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Raja, a fisherman is secretly in love with Mona. When wealthy Ravi comes to live with his grandmother, Kamladevi, he sees Mona and falls in love with her. Mona also reciprocates his love. ... See full summary »
A young revolutionary rejects the future his parents chose for him and travels to Delhi to forge his own life and according to his own ideals. His quest to find a job that does not entail ... See full summary »
Romantic drama spaning nearly 20 years involving a deaf-mute couple, Haricharian and Aarti. Deaf and dumb bicycle messenger Haricharian meets equally deaf Aarti, and persuades her to go to ... See full summary »
An unemployed youth (Kamal) dreams of living well. One evening, he finds a drunken industrialist (Sameer Khakkar) passed out in a gutter, and takes the opportunity to switch places with him. He finds love, intrigue, and the good life in his new home, Pushpak, a hotel where the industrialist was booked in. A silent masterpiece.Written by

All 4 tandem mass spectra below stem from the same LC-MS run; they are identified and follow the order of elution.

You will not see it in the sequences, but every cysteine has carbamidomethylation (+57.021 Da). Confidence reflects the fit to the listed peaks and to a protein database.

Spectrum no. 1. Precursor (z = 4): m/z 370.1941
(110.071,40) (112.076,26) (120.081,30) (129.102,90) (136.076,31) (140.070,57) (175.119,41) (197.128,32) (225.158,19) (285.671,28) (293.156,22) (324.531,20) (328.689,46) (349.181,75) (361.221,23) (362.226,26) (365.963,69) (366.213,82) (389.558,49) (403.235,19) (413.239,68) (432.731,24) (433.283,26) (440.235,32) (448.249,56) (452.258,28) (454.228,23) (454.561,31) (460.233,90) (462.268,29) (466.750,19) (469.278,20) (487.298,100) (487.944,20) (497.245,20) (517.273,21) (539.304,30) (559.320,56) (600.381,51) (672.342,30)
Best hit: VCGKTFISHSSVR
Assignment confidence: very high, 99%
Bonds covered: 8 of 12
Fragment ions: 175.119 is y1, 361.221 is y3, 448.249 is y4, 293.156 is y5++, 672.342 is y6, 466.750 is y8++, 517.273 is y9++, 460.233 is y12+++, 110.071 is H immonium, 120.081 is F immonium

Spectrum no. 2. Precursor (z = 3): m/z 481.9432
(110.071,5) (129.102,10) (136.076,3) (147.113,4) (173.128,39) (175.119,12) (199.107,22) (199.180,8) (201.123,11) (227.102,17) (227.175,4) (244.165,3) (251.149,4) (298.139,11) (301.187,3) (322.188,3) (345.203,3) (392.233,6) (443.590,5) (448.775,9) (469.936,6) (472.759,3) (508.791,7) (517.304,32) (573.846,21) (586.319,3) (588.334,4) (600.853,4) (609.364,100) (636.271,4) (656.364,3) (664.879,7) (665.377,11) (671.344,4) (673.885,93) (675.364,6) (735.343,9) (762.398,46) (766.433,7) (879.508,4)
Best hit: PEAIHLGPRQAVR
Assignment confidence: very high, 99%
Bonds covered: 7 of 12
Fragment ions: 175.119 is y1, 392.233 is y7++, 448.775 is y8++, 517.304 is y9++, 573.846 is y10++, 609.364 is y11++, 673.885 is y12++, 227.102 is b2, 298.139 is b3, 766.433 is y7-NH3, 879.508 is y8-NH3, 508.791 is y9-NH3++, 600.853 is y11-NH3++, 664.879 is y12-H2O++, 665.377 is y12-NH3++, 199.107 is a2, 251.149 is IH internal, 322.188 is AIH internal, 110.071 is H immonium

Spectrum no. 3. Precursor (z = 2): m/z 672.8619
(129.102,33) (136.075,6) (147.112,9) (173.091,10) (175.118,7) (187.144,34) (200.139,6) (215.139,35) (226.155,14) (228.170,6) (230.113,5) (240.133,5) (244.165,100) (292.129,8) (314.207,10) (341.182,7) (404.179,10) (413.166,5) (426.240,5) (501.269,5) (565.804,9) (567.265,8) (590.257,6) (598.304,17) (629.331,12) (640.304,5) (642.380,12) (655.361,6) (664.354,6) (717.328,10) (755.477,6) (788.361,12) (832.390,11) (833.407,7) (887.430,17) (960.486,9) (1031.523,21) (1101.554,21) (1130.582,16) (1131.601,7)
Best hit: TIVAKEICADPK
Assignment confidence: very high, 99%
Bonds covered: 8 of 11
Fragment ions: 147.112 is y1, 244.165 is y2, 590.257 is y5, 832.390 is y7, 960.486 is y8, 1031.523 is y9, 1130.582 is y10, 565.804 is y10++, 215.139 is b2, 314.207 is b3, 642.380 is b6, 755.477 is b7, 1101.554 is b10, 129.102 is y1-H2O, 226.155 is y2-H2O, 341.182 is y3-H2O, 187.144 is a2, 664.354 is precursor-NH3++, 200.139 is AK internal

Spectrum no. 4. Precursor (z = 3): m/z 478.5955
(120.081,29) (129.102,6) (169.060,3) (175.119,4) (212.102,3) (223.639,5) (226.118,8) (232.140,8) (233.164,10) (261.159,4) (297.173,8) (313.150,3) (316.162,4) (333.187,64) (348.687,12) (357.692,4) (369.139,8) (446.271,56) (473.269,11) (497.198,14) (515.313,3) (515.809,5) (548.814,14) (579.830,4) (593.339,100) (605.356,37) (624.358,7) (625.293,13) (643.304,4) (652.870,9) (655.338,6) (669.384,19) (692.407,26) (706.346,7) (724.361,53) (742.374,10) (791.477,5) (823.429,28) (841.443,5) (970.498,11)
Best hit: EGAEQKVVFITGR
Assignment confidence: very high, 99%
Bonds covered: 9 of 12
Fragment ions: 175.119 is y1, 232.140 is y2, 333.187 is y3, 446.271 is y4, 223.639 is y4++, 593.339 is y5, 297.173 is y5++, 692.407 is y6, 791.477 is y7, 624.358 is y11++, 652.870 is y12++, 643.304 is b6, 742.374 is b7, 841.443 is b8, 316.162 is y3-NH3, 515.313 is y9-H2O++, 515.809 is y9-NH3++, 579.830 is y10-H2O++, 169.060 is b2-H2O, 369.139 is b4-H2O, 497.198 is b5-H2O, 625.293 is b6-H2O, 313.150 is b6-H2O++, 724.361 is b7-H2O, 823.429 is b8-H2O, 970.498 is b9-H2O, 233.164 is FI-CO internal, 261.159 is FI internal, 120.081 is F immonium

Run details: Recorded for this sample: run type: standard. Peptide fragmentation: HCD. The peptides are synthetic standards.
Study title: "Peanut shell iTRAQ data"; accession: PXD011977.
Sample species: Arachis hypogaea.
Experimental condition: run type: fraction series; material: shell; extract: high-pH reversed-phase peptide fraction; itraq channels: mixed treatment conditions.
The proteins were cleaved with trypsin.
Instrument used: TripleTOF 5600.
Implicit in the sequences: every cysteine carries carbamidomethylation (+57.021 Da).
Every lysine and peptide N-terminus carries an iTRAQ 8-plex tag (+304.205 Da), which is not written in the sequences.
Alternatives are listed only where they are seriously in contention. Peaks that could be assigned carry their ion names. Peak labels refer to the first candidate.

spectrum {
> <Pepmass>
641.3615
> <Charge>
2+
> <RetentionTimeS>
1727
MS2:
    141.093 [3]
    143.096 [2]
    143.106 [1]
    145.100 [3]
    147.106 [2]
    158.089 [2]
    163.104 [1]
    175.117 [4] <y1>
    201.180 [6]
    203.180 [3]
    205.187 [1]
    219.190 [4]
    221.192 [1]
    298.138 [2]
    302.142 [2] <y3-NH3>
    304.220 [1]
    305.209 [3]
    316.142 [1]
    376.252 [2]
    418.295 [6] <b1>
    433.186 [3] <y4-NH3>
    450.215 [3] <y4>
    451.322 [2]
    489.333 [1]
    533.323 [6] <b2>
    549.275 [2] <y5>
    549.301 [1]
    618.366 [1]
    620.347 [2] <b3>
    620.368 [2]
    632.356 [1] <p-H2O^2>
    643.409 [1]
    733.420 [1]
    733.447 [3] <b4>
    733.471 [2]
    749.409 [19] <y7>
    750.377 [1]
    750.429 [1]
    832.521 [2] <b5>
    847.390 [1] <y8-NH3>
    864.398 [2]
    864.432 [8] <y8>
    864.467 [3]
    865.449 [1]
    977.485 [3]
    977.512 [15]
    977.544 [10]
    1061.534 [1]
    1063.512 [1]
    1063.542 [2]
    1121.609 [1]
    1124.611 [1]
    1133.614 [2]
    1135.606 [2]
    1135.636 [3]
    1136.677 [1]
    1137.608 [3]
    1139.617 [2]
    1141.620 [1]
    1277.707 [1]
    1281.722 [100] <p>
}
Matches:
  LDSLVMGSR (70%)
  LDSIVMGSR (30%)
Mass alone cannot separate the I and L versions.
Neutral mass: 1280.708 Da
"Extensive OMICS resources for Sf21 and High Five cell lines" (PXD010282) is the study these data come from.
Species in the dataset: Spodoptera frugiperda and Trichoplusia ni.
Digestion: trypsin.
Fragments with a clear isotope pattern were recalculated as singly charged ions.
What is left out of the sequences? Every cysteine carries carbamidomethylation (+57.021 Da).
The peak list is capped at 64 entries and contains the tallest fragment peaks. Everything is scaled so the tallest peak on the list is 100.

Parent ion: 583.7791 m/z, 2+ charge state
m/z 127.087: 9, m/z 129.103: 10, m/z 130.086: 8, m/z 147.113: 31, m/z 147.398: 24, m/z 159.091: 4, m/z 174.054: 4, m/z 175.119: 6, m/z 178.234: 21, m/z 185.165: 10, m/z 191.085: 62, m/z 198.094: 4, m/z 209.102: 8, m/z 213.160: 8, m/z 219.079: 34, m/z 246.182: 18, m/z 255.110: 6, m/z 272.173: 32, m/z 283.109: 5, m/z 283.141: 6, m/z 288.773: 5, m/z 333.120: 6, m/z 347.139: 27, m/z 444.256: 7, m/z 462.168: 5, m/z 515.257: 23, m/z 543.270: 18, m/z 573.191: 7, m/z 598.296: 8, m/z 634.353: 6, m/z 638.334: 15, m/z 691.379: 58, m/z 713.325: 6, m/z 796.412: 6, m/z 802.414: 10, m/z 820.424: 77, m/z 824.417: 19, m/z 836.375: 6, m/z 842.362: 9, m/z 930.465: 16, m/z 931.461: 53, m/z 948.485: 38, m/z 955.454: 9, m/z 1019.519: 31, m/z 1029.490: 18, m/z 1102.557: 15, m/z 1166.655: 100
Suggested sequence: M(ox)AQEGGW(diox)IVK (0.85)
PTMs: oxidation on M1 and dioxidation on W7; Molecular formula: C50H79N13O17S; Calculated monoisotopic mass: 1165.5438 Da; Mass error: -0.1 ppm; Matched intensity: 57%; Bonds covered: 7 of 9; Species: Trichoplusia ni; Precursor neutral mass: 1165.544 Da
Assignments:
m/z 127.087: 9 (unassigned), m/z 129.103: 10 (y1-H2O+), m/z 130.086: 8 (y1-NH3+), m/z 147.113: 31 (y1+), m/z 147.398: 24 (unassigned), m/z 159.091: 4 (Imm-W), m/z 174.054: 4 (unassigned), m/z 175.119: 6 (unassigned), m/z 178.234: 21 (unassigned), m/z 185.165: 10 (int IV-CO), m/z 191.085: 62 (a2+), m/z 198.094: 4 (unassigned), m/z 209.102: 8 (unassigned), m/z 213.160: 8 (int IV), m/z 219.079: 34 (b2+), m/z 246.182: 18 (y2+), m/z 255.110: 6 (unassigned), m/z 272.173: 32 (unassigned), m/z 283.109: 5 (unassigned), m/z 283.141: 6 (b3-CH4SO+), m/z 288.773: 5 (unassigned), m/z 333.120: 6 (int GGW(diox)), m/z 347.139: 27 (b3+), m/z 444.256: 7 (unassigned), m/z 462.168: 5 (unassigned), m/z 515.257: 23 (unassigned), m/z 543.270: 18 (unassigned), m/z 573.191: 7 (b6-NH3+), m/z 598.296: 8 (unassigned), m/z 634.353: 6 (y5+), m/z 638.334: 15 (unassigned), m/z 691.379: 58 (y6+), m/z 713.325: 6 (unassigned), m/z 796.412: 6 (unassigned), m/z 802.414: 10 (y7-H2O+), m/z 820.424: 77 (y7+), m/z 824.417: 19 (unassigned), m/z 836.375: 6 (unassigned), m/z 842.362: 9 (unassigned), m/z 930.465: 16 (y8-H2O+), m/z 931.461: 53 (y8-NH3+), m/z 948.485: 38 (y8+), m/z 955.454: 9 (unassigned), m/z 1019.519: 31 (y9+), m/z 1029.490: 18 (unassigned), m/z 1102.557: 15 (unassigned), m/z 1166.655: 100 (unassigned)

After numerous recommendations I finally managed to get a hold of this movie. I appreciate the director's attempt of making a silent movie that is charming, funny but very flawed. As much as I enjoyed it, I would not place it among the best movies. Some of the humour is too tacky for my liking, especially the toilet humour (for example the whole toilet situation with the hostage) and some comic tracks just fall flat. At times, the film moves at a lethargic pace. The Tinu Anand track did not need that much focus. That entire track could have been better left out. Yet, 'Pushpak' remains likable. I loved the irony in the end and that beautifully concludes the poetry of the entire movie. In terms of acting, 'Pushpak' belongs to Kamal Hassan. The actor gets into the skin of the character and nails the part. I never thought of him as one of the best actors in Indian cinema but i admire his attempt at experimenting with different things and he is exceptional in 'Pushpak'. Amla is vivacious in a smaller role. Director Singeetham deserves credit for daring to make a silent film, and one that mostly manages to avoid the clichéd gimmicks. Perhaps this was his homage to the voiceless movies made in the 30s. I loved his use of symbolism and metaphors especially in the end sequence. For the most part, 'Pushpak' is a fun watch and I thin it would have been excellent had the editing been more crisp but there's enough good about it that compensates for the weaknesses.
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